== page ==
Most of them agree on the basic outlines. Stalin began by asking Pasternak what he thought of Mandelstam. Why he did so is anyone’s guess. Maybe he was trying to find out whether Pasternak had heard the poem. Or perhaps he was just playing with him. He may even have been genuinely uncertain what to do with Mandelstam and seeking Pasternak’s honest opinion. Whatever the case, Pasternak equivocated, noting merely that they wrote ‘different’ sorts of poetry. This angered Stalin, who growled that, if he had a friend in trouble, he’d definitely have done more to save him – or words to that effect – then slammed the phone down.

Mixed messages

When it comes to the details, however, there is much less unanimity. Some claimed the call happened in the morning, others in the afternoon. Depending on who you read, Pasternak spoke ‘plainly and directly’, ‘with characteristic vacillation’ – or in a state of abject confusion. A handful of accounts even suggest that Pasternak tried to call Stalin back. Running through them all, however, is a central bone of contention: what did Pasternak mean when he said that he and Mandelstam were different? Was he dodging Stalin’s question or was he making an excuse? Could he have done more to help Mandelstam, or was he keen to save his own skin?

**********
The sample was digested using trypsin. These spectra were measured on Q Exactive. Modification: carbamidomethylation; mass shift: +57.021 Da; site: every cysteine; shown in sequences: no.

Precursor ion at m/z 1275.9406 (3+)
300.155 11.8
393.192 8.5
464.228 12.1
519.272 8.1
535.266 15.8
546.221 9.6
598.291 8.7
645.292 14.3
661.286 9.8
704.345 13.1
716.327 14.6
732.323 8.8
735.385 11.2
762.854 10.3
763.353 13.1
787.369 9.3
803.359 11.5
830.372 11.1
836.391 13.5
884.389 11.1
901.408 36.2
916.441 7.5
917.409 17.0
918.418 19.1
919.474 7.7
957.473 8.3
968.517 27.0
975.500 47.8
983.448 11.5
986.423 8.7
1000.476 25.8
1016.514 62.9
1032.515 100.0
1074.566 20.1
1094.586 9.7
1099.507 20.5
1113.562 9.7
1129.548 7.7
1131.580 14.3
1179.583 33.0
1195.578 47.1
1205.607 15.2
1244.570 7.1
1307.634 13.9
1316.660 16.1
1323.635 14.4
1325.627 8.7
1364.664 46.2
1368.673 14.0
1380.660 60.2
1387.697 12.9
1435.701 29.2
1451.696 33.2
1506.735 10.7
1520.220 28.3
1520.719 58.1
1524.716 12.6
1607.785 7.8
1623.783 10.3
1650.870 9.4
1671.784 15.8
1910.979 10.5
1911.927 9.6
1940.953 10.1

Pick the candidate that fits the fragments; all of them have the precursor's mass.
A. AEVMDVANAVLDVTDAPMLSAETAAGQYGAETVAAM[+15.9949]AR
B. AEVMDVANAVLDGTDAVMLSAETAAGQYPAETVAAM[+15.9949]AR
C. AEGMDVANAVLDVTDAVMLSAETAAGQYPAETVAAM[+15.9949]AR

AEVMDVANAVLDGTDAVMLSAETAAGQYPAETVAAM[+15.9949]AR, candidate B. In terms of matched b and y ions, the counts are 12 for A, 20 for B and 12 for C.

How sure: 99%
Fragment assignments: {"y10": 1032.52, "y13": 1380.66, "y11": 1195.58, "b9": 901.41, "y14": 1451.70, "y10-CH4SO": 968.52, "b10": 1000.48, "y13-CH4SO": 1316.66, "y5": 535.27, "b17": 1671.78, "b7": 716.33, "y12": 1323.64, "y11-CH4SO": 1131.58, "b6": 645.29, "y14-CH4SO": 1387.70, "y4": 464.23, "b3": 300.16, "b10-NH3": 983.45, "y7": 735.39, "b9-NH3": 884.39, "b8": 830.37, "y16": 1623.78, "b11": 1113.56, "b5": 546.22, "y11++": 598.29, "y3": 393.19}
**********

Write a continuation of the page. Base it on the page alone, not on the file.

Pasternak’s widow, Zinaida Nikolayevna, certainly thought he’d done all he could. At the time she had been lying sick in bed and had only heard fragments of the conversation, but got the impression that Pasternak had highlighted their differences only to assure Stalin of his objectivity. As she remembered it, Pasternak had gone on to acknowledge Mandelstam as a ‘first-rate poet’ – and had even asked Stalin to release him. Mandelstam’s widow, Nadezhda, felt that he had behaved creditably, too.

Others were not so sure. Nikolai Vilmont – who claimed that he was also in Pasternak’s apartment at the time of the conversation – didn’t recall his friend saying anything of the kind. Quite the reverse, in fact. According to him, Pasternak had been more interested in speaking about other, more important issues. Convinced that they were destined to have a ‘historic’ conversation, he tried to steer Stalin into a discussion of ‘life and death’ – only to be brushed off. Zinaida Nikolayevna had hinted at something like this, too; but in Vilmont’s account, it was the only thing that Pasternak seemed to care about. For what it is worth, similar versions were told, with varying degrees of bile, by Anna Akhmatova and her young admirer Isaiah Berlin.